Education: Rise and fall of an idea that became too expensive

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The Independent Online
1950s: Pressure grows for an end to the 11-plus, which divided children between grammar and secondary modern schools. But even sympathetic local authorities balked at the enormous cost of providing large purpose- built comprehensives to replace the small existing secondary schools.

1957: Leicestershire found a way out of the dilemma by establishing comprehensive high schools for 11- to 14-year-olds, leading on to community colleges for those aged 14-18, mainly using existing buildings. The solution proved very popular with parents.

1964: With pressure for comprehensive education growing at the grass roots, Edward Boyle, the Conservative Education Secretary, introduced enabling legislation to allow local education authorities to establish schools that bridged the primary/secondary gap. Middle schools became a legal possibility.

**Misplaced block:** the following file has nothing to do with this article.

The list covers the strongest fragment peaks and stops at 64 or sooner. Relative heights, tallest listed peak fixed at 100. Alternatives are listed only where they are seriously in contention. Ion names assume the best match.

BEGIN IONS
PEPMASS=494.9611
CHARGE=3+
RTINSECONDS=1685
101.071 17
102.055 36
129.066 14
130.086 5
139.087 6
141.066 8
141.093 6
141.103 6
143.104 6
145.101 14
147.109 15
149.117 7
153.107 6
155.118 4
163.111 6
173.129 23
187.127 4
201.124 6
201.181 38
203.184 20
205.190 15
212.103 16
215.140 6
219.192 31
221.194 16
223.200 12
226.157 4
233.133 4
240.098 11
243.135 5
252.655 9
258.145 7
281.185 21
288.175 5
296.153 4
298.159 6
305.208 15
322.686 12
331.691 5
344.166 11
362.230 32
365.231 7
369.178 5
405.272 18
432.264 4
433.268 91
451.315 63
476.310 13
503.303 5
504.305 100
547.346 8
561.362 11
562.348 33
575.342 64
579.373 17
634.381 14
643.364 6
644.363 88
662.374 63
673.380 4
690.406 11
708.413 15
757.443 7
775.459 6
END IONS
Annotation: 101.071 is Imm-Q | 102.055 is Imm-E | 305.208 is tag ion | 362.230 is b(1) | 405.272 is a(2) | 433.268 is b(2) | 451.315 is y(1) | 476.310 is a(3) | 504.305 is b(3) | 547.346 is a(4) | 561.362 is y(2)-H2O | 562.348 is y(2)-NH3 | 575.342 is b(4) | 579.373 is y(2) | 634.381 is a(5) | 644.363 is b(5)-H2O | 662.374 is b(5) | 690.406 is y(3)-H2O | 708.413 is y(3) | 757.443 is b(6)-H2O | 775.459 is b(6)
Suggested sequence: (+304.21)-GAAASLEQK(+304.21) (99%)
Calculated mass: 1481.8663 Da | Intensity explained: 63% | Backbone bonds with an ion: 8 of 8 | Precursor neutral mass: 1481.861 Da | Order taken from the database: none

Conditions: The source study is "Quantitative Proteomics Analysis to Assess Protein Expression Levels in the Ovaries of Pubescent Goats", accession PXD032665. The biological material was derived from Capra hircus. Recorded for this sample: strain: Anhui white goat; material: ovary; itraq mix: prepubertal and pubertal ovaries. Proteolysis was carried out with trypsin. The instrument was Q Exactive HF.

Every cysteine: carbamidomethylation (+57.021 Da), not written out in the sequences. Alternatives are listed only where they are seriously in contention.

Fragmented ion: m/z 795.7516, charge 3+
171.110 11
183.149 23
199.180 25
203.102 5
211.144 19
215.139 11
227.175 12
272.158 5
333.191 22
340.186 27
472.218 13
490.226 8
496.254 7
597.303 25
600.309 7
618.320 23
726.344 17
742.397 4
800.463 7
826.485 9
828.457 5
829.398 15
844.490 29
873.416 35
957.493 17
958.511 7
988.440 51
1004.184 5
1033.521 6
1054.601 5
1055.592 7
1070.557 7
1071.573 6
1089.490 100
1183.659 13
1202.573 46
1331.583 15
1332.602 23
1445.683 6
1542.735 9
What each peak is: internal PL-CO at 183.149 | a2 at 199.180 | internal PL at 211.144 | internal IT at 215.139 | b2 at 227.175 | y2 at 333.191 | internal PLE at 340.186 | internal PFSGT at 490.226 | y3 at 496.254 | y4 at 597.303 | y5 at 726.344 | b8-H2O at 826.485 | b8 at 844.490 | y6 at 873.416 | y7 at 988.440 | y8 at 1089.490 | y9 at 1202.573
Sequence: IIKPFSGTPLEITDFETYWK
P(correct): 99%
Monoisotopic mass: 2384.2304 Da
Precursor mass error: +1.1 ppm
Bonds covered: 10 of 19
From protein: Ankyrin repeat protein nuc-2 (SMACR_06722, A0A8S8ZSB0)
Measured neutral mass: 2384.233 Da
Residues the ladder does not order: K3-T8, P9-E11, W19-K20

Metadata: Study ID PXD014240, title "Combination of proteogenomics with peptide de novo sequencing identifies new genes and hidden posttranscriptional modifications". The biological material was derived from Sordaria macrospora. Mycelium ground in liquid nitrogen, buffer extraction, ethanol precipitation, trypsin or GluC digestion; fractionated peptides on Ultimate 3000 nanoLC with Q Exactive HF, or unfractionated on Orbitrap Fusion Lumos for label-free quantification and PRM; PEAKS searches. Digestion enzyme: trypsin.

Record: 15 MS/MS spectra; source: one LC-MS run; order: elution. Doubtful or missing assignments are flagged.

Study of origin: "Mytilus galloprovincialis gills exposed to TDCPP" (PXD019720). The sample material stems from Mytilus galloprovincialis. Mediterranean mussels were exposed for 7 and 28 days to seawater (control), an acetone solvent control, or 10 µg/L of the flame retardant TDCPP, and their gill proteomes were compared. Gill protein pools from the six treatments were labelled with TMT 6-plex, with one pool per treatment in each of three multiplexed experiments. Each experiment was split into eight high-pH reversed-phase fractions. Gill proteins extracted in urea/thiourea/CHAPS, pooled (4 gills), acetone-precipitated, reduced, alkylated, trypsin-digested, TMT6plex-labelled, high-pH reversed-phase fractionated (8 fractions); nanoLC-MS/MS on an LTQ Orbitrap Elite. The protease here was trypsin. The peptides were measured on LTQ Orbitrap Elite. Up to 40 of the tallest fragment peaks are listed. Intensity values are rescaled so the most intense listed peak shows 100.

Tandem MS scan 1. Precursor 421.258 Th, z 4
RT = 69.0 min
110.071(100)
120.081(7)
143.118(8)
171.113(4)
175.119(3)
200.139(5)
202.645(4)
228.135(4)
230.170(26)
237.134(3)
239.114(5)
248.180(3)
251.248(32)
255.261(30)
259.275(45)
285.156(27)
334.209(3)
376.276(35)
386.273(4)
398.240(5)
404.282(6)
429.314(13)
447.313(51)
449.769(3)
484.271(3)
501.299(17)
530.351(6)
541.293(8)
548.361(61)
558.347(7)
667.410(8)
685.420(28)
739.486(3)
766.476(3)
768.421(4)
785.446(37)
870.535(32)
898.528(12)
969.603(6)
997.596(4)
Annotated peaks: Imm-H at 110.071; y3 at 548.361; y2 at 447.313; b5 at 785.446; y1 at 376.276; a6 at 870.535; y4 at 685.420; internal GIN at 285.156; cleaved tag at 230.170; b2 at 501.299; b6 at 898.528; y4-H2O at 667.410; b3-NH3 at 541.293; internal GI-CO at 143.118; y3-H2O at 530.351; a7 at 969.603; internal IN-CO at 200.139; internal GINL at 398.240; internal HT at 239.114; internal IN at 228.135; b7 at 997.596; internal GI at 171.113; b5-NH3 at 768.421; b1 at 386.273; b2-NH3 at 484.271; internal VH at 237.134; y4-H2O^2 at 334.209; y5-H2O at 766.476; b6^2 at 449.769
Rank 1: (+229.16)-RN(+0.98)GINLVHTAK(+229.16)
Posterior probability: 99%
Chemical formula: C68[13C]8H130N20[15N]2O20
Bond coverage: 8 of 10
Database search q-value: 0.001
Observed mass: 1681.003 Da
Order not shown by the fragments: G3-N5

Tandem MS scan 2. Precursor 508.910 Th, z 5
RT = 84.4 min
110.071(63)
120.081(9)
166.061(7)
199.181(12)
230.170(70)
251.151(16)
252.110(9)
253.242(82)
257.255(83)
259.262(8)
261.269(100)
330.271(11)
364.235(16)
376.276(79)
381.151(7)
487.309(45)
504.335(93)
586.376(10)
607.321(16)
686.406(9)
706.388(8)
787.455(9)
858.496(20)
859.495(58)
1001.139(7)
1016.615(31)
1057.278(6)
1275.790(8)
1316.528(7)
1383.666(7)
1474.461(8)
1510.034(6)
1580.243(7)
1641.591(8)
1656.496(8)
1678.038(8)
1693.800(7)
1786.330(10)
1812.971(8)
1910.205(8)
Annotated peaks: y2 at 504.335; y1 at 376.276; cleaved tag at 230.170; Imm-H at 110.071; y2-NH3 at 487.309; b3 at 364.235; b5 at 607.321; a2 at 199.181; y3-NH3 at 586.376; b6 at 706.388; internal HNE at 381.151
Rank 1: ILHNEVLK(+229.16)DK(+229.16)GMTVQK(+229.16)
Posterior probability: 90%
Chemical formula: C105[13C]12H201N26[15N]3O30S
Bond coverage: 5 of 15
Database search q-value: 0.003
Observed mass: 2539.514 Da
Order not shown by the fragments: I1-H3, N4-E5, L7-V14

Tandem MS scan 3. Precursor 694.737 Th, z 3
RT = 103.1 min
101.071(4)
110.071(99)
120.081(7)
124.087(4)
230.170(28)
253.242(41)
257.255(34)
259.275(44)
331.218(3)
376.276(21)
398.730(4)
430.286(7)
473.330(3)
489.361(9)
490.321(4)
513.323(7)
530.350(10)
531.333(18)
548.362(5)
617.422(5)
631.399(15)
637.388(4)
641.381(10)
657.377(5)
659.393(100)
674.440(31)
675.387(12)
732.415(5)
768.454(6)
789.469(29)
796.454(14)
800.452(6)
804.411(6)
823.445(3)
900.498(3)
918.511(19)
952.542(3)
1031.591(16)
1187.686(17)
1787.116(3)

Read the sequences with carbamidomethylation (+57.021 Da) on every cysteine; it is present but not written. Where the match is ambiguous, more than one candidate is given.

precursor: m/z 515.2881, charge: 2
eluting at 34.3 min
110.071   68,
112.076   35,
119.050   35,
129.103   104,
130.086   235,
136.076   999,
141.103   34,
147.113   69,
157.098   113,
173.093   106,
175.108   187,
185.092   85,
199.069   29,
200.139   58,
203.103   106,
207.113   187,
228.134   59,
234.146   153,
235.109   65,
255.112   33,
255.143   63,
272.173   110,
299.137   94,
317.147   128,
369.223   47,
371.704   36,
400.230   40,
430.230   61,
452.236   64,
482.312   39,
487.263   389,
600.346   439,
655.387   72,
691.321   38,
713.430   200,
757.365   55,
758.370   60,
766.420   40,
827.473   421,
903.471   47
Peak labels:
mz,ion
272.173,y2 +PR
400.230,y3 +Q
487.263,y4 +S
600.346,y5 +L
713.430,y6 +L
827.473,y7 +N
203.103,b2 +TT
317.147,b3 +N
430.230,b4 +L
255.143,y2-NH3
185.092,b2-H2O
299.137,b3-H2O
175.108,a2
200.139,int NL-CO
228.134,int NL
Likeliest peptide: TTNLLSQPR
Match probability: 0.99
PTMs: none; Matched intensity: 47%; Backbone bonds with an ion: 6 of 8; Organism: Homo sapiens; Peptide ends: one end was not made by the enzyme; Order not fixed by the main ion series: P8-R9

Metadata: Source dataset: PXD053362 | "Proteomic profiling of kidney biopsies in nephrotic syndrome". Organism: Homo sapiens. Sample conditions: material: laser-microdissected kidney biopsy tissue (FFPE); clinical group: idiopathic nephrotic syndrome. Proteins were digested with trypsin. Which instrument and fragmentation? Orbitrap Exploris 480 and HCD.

1965: The new Labour government began to press local education authorities to reorganise along comprehensive lines.

1967: The Plowden report on primary education concluded that there was a distinct "middle phase" to children's learning between the ages of eight or nine and 12 or 13, and that 11 was not the most appropriate age for transfer to secondary school.

1970s: Many local authorities reorganised their schools into three tiers, first, middle and upper schools, justifying the move partly on Plowden's educational grounds and partly on an economic use of existing buildings. Three tiers were particularly attractive to rural authorities which still had "all-through" schools for five- to 14- year-olds.

1980s: By the end of the reorganisation process there were 1,500 middle schools in England and Wales.

1990s: In reorganisations which have followed the massive fall in pupil numbers, the number of middle schools has halved. They have been phased out by local education authorities from Leeds to Warwickshire.